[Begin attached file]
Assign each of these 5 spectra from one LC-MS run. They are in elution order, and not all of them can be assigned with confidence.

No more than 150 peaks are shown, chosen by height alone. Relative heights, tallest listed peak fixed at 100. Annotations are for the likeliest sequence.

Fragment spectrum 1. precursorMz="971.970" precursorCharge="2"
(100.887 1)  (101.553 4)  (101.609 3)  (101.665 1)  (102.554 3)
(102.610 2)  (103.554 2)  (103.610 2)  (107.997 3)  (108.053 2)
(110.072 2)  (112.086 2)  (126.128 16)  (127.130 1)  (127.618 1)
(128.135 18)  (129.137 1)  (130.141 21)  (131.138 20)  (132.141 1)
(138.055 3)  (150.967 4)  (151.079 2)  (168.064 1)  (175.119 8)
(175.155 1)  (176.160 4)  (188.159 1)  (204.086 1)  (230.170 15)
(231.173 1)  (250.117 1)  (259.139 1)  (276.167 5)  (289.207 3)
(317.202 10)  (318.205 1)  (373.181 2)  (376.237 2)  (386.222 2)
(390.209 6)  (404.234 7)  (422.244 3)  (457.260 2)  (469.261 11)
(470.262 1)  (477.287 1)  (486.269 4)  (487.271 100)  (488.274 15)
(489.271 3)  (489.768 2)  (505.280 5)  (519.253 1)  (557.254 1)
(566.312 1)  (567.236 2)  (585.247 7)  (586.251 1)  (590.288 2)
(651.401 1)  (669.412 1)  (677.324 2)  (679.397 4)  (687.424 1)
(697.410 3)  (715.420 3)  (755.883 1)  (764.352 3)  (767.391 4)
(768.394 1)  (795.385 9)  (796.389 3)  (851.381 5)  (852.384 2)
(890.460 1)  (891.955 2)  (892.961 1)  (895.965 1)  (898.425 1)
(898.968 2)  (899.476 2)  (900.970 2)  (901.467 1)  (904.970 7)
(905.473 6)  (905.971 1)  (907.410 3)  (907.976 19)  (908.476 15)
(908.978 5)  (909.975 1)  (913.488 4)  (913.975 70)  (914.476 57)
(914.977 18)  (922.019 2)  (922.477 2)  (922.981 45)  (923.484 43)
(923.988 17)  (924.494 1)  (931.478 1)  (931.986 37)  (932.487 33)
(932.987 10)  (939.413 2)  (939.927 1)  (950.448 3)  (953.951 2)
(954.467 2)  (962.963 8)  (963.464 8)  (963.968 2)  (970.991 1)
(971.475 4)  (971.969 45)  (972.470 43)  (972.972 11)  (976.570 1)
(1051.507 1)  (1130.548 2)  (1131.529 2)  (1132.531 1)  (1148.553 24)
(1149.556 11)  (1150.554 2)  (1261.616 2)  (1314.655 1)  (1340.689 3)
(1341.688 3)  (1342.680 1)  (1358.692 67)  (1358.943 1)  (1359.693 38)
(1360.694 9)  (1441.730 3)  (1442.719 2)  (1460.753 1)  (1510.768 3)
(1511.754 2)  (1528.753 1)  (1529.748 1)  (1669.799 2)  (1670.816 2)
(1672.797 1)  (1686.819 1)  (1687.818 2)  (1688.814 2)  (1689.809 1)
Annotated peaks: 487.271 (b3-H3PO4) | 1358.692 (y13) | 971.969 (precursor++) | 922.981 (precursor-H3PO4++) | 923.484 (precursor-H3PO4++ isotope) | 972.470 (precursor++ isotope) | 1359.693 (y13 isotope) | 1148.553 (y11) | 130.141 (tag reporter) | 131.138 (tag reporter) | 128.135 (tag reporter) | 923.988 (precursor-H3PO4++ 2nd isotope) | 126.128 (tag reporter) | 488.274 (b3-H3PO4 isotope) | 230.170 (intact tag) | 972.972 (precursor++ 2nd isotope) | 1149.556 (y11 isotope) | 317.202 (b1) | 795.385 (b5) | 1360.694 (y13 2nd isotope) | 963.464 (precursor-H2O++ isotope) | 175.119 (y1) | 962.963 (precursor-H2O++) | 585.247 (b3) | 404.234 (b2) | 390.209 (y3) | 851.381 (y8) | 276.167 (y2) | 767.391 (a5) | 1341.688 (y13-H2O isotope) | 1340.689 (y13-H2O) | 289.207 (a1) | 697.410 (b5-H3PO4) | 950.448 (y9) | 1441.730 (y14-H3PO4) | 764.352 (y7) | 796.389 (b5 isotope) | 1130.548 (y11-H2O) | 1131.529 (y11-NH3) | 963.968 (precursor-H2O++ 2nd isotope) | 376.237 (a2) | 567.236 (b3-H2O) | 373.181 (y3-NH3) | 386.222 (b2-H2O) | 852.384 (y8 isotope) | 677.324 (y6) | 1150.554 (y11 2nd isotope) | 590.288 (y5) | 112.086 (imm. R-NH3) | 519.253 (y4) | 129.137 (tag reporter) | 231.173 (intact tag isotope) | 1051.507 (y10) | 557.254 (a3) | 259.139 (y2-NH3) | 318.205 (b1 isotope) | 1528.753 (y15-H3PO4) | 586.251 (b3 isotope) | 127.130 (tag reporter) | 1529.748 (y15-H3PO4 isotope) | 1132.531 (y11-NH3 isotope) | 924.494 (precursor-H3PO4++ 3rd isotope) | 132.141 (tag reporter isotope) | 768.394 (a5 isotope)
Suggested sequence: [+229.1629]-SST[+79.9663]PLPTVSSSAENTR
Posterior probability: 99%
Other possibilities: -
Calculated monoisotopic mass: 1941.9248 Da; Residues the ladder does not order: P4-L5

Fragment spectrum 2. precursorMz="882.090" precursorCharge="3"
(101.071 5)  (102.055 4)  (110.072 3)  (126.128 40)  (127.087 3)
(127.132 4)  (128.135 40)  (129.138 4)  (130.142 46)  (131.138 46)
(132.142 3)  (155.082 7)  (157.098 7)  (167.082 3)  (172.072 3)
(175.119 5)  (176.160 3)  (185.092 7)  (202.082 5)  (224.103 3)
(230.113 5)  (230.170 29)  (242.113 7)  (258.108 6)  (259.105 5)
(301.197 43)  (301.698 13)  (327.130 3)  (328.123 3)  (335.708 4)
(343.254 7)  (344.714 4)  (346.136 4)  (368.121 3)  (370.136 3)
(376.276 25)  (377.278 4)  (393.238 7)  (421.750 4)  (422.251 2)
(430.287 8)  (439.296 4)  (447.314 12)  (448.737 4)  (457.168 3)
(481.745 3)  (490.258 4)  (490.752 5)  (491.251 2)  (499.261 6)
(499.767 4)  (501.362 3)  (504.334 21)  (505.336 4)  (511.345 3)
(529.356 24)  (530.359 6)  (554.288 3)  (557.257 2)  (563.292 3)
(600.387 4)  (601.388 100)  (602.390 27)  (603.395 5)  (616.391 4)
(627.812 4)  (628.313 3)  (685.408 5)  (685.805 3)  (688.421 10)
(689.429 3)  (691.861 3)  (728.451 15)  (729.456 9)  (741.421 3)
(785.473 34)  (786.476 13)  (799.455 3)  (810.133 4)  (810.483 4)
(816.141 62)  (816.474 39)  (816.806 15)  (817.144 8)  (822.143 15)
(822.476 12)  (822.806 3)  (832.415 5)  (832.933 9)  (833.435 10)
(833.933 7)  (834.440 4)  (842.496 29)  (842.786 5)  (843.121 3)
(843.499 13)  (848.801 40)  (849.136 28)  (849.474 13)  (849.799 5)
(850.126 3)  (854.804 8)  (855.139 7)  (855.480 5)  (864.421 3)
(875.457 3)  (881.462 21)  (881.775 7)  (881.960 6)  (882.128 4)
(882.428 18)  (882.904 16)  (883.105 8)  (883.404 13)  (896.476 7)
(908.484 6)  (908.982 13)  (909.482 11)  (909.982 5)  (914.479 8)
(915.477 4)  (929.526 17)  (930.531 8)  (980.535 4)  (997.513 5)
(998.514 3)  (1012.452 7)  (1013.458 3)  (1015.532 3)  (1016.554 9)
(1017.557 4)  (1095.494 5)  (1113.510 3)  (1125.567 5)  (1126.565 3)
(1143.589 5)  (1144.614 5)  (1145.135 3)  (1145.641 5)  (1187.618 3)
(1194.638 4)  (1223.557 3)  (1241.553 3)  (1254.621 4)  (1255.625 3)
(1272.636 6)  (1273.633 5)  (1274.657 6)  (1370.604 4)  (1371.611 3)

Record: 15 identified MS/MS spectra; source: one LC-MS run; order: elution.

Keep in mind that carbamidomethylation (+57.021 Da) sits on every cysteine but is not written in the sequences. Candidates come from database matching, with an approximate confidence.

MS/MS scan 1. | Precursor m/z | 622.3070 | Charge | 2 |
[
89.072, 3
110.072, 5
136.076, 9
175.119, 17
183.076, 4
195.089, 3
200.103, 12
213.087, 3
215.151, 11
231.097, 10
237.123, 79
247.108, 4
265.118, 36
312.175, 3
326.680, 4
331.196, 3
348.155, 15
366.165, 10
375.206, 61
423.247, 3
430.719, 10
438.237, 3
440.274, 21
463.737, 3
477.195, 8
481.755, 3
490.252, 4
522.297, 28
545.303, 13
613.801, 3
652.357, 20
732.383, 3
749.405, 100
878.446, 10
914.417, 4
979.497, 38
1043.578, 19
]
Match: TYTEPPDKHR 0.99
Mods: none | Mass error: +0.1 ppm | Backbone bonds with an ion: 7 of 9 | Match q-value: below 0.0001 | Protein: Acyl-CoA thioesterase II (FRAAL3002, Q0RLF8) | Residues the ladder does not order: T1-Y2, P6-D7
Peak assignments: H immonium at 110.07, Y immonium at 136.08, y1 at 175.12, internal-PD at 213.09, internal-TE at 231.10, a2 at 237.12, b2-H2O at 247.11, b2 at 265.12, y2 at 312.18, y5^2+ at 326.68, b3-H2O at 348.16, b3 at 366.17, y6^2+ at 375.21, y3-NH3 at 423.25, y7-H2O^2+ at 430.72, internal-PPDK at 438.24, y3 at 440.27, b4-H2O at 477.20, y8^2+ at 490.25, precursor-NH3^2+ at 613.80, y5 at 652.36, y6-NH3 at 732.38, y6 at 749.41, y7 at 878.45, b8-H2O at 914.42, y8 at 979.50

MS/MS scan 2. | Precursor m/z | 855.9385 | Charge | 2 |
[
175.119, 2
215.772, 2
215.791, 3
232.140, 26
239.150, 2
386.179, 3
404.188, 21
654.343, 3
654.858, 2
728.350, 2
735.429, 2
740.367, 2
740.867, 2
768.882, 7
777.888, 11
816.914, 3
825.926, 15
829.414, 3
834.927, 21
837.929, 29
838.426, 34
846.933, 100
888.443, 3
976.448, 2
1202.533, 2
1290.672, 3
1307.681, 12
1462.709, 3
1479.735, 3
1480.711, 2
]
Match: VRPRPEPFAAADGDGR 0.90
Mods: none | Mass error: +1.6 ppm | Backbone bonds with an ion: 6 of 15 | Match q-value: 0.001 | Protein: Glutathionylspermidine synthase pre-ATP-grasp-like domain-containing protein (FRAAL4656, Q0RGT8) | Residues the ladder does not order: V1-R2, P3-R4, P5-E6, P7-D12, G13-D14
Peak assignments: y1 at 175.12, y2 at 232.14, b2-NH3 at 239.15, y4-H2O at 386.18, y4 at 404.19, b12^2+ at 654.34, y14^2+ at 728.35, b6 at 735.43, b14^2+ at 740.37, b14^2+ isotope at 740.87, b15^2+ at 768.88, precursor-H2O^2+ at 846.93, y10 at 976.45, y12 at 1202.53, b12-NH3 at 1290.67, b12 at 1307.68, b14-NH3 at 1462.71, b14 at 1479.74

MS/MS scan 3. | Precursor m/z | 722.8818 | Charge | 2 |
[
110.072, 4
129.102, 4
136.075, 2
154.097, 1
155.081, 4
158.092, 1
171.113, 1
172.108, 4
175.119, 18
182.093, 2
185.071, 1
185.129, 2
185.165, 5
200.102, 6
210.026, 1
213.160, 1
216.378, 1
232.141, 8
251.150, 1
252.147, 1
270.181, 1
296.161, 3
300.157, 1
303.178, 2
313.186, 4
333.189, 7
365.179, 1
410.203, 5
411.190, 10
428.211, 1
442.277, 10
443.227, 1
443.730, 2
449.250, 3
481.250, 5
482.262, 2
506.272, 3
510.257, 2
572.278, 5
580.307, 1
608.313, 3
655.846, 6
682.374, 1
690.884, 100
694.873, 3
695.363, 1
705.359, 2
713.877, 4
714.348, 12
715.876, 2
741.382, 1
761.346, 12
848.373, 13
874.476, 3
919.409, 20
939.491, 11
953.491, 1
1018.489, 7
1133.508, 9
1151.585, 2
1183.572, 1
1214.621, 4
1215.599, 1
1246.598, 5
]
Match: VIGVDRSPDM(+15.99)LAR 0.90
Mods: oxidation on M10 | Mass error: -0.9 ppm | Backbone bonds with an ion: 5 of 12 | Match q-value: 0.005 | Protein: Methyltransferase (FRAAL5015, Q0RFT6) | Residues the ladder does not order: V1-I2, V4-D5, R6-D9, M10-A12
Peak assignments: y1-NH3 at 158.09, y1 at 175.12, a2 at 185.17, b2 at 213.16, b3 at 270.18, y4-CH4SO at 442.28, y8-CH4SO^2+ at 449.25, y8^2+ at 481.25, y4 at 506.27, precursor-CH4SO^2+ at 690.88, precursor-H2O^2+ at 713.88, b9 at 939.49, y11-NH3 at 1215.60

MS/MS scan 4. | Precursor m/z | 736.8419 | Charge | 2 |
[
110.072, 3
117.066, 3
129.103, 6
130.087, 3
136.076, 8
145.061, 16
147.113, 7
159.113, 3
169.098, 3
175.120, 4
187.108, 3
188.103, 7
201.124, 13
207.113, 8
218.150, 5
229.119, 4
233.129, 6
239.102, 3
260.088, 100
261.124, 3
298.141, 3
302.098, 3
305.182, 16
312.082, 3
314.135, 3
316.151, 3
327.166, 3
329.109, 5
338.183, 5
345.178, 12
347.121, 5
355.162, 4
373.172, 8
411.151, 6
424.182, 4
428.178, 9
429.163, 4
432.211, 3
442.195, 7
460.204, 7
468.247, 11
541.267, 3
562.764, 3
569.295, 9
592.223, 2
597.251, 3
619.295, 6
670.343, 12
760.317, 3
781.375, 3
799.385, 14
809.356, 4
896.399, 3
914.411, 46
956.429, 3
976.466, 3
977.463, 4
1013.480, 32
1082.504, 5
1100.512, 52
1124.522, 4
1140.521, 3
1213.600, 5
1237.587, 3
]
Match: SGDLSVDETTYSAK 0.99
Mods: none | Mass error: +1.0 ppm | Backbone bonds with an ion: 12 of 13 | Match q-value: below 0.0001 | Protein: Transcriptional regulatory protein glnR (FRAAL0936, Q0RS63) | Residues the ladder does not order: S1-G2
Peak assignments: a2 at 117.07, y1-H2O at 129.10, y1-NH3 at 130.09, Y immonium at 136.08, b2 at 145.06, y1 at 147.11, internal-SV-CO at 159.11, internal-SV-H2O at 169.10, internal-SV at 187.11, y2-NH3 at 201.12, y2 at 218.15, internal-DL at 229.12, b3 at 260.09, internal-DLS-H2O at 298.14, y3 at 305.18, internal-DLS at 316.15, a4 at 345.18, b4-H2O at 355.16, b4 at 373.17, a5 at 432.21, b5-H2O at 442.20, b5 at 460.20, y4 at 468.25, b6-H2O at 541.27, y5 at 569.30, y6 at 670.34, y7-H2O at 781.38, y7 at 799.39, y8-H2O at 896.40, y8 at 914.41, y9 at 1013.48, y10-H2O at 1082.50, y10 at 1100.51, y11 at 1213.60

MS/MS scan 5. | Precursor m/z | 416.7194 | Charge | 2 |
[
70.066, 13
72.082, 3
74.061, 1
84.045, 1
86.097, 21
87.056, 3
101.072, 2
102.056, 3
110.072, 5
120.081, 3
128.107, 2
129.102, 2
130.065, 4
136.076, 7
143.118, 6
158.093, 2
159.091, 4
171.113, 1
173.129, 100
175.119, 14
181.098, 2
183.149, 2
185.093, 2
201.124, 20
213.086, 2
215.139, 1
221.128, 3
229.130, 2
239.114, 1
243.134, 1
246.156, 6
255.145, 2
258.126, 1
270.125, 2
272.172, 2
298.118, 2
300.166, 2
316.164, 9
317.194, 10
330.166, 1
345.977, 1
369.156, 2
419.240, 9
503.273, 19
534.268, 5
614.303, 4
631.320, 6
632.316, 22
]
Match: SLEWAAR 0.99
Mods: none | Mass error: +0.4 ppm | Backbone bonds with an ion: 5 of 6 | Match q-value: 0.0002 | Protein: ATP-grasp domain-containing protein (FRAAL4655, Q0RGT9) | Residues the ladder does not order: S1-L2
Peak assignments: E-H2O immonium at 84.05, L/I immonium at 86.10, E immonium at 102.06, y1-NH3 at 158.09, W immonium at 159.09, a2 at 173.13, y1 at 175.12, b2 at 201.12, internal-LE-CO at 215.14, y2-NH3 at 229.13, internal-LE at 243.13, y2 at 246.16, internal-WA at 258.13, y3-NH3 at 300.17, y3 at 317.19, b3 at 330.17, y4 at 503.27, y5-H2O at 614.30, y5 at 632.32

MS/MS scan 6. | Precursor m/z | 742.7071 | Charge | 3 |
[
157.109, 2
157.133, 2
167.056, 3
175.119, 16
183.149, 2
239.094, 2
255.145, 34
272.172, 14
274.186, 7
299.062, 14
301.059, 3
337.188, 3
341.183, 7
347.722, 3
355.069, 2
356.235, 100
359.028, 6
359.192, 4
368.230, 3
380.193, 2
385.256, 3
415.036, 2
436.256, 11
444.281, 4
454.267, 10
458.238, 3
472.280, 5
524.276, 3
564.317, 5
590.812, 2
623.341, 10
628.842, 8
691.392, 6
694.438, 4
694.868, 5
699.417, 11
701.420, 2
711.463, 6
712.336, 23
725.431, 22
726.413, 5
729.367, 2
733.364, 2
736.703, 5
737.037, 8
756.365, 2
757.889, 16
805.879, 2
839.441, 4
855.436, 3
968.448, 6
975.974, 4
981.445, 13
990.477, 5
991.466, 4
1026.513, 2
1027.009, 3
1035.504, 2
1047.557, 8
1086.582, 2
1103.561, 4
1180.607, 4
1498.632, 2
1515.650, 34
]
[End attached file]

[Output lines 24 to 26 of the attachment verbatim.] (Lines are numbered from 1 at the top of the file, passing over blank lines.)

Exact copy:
(923.988 17)  (924.494 1)  (931.478 1)  (931.986 37)  (932.487 33)
(932.987 10)  (939.413 2)  (939.927 1)  (950.448 3)  (953.951 2)
(954.467 2)  (962.963 8)  (963.464 8)  (963.968 2)  (970.991 1)